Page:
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Brett Kavanaugh will be a Supreme Court justice.

Zach Gibson/Getty Images

On Friday afternoon two undecided senators, Maine Republican Susan Collins and West Virginia Democrat Joe Manchin, announced they would vote tomorrow to confirm Kavanaugh, ending the last-minute drama about whether the Republicans had the votes. Barring an unprecedented change of mind, President Donald Trump’s nominee will go through on a 51-49 vote.

Collins explained her vote in a speech on the Senate floor that echoed many of the arguments Kavanaugh himself made in last week’s contentious hearings. Just as Kavanaugh delivered highly partisan remarks that blamed Democrats and “millions of dollars in money from outside left-wing opposition groups” as the source of opposition to him, Collins spoke out against “dark money” groups targeting the jurist.

“Interest groups have also spent an unprecedented amount of dark money opposing this nomination,” Collins complained. “One can only hope that the Kavanaugh nomination is where the process has finally hit rock bottom.”

But as CNN’s Andrew Kaczynski noted, Kavanaugh himself was also supported by dark money groups, including the Judicial Crisis Network, which spent $17 million to support Trump’s previous nominee, Neil Gorsuch:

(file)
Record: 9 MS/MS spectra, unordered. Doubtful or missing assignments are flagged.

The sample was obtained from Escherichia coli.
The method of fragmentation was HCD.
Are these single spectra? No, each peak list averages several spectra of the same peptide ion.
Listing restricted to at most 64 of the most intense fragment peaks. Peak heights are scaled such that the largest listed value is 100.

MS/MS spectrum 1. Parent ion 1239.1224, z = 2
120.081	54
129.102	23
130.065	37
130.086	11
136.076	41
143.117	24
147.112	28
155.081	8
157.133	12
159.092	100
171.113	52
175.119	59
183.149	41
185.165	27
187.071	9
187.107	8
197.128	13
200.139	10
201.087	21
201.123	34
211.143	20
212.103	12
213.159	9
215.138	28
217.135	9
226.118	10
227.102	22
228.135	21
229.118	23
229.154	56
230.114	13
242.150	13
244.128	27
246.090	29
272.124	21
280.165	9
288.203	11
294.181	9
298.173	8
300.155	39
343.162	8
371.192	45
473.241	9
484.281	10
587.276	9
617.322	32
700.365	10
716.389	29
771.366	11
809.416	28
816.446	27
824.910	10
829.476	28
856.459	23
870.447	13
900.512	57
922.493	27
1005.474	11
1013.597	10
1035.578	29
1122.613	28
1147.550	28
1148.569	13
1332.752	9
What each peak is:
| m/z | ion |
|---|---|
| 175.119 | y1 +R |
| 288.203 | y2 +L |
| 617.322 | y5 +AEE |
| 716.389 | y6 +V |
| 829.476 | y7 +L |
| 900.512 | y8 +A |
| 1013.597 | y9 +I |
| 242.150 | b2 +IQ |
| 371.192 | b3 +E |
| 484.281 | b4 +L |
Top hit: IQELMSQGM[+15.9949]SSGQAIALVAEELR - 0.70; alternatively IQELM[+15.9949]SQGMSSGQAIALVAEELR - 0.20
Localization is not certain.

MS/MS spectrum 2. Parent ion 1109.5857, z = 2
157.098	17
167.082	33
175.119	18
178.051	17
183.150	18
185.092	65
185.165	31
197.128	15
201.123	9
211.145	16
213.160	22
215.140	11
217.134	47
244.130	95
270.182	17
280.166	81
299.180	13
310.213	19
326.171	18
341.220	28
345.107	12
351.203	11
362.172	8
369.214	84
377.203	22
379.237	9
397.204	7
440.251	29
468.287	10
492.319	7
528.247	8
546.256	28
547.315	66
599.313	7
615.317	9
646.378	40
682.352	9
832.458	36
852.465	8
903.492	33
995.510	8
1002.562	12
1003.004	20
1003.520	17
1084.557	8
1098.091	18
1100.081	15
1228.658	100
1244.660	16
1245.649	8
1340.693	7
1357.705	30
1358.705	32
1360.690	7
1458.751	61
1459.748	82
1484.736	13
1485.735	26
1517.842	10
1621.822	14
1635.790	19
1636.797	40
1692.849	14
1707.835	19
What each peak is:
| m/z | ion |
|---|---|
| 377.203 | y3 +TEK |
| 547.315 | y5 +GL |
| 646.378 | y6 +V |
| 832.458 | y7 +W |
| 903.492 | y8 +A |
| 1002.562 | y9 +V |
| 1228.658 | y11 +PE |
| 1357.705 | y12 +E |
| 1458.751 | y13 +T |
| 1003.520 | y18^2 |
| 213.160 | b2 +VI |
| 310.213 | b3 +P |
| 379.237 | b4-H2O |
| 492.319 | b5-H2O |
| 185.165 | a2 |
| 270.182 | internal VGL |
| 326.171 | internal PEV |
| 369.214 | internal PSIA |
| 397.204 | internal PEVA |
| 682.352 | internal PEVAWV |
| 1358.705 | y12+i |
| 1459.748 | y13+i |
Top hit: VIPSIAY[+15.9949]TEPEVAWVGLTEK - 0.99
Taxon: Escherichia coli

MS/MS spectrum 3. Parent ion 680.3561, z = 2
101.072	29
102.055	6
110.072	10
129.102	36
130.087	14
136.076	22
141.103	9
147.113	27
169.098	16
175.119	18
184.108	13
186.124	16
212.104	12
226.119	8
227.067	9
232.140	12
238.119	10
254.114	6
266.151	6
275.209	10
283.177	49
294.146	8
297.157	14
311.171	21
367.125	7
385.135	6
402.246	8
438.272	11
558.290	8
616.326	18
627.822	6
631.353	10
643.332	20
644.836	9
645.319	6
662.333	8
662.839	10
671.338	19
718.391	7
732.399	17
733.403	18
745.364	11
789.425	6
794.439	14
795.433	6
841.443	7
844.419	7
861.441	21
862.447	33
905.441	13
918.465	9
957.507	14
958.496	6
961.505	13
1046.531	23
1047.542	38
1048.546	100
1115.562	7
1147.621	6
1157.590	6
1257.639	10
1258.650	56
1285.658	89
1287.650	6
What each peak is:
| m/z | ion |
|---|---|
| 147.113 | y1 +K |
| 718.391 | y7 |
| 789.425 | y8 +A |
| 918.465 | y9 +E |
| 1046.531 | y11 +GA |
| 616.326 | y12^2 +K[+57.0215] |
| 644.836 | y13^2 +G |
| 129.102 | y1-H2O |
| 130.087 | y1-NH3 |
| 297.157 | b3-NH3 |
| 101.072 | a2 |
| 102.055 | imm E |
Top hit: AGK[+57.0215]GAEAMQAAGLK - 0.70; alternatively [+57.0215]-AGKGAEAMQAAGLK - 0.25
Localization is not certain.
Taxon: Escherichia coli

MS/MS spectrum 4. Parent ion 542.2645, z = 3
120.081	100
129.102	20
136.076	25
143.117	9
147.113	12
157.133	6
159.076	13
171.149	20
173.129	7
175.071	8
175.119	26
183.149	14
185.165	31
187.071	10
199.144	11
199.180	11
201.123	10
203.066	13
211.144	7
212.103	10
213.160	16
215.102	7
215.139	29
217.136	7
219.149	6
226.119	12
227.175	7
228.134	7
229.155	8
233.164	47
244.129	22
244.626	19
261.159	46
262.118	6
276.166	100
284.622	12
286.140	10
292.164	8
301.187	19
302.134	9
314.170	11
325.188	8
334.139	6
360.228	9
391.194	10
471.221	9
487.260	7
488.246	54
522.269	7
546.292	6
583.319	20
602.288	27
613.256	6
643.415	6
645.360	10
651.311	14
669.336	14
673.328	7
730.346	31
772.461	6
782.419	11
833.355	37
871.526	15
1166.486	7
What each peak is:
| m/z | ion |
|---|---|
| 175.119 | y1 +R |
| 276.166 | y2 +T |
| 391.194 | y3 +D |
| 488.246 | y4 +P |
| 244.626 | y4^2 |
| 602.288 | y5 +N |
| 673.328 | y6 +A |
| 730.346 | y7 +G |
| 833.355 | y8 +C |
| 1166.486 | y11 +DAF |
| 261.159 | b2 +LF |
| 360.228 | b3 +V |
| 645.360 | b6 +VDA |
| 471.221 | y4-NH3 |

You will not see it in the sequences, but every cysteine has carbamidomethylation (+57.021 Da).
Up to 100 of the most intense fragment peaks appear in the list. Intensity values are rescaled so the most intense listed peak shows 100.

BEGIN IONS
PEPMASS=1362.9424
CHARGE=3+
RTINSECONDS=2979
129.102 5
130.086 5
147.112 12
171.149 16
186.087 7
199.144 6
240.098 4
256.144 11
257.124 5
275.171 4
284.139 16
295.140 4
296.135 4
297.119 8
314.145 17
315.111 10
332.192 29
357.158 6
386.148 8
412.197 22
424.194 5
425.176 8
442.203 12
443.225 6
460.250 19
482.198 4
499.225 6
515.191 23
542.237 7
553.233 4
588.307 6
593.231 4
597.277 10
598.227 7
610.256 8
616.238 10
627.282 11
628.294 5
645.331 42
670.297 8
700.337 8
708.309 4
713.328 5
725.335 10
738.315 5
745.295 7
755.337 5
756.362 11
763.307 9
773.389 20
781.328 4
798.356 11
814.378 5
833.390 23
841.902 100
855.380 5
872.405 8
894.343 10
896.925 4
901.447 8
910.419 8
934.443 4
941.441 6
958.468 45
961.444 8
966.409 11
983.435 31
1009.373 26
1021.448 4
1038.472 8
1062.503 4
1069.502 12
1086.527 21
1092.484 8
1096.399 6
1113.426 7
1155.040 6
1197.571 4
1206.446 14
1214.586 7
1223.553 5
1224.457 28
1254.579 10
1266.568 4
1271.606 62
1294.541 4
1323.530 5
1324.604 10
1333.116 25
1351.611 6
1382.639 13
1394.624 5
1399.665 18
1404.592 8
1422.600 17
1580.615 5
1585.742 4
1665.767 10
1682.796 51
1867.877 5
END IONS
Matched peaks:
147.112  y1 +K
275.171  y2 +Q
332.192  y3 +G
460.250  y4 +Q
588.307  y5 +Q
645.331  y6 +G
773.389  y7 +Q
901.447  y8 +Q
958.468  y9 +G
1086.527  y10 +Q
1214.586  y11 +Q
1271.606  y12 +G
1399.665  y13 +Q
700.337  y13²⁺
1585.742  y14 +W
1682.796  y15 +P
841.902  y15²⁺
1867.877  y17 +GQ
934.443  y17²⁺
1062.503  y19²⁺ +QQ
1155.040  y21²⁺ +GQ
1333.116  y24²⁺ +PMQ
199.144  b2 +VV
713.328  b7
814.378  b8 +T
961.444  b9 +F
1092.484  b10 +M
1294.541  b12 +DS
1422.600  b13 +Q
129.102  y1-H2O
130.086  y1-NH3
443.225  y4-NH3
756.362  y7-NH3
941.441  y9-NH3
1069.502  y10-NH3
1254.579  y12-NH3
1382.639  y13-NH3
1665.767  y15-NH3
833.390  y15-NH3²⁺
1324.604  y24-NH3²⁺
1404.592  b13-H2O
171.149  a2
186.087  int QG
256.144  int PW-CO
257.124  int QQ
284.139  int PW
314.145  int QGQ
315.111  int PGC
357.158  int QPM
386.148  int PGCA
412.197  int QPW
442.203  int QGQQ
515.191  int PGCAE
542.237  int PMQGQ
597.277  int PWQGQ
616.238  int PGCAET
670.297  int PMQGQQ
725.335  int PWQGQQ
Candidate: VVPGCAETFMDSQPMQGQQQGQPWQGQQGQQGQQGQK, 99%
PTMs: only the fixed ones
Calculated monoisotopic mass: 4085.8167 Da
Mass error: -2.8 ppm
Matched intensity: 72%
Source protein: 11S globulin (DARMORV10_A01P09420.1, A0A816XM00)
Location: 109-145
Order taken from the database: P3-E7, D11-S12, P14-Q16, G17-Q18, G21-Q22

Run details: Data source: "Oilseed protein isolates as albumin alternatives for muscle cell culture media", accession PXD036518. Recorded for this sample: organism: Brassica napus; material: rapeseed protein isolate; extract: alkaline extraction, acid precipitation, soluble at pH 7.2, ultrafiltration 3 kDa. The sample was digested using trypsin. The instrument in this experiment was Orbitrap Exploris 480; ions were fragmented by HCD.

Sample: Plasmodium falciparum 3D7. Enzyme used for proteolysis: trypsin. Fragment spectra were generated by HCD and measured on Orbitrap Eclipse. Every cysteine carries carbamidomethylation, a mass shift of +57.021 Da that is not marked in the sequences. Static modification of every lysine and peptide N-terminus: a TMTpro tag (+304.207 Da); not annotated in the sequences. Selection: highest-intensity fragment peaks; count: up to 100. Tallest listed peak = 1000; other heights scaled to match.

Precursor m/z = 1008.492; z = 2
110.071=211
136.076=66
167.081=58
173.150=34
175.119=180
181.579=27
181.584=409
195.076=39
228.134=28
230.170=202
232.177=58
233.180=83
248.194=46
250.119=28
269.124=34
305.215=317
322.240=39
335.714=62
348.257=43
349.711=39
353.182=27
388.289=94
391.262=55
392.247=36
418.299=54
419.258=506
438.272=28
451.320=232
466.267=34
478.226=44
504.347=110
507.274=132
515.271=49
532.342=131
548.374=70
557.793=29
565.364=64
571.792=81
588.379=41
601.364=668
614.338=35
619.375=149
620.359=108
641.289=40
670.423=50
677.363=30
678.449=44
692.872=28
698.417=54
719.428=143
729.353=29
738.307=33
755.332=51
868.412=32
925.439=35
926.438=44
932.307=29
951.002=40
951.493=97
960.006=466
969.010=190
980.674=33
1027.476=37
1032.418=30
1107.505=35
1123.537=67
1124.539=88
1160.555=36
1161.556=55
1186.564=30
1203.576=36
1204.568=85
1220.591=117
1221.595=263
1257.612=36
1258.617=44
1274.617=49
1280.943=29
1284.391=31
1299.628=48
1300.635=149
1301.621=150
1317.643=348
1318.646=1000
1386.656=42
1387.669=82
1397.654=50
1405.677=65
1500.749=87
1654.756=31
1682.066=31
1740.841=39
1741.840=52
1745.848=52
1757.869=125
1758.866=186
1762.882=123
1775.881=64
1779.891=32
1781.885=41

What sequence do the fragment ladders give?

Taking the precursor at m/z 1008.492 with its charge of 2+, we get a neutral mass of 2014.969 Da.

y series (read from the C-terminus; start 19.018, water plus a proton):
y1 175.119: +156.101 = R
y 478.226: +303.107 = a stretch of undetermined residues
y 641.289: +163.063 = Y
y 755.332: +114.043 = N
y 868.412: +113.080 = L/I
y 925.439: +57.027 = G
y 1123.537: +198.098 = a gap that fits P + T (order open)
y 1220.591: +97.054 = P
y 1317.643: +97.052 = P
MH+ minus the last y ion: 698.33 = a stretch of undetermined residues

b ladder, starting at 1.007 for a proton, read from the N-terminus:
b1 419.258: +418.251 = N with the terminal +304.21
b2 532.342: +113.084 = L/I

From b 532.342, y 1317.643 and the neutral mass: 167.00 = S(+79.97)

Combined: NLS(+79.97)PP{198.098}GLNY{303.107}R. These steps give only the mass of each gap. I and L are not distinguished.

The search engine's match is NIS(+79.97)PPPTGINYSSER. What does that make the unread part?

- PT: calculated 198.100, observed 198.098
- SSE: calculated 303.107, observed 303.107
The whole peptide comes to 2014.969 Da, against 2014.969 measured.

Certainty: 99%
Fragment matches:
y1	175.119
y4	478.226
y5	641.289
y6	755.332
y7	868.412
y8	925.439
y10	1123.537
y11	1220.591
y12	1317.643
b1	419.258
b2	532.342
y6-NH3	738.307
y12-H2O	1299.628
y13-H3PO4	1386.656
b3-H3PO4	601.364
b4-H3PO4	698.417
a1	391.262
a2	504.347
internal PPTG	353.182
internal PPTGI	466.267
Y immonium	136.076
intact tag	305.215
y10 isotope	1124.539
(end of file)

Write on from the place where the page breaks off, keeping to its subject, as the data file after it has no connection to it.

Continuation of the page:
Collins also argued that Kavanaugh was a moderate, Republican-nominated jurist in the tradition of Sandra Day O’Connor, Anthony M. Kennedy, and David H.Souter. As such, she said, he was likely to defend reproductive freedom as enshrined in Roe v. Wade. Many analysts found this argument far-fetched:

On the subject of the sexual assault accusations against Kavanaugh, Collins revealed herself to be a proponent of the mistaken identity theory that gained traction among some conservatives: that Christine Blasey Ford had been assaulted, but that she misidentified Kavanaugh as the attacker.

After Collins’s speech, Manchin explained to the press why he would vote for Kavanaugh—accompanied by chants of “shame” in the background.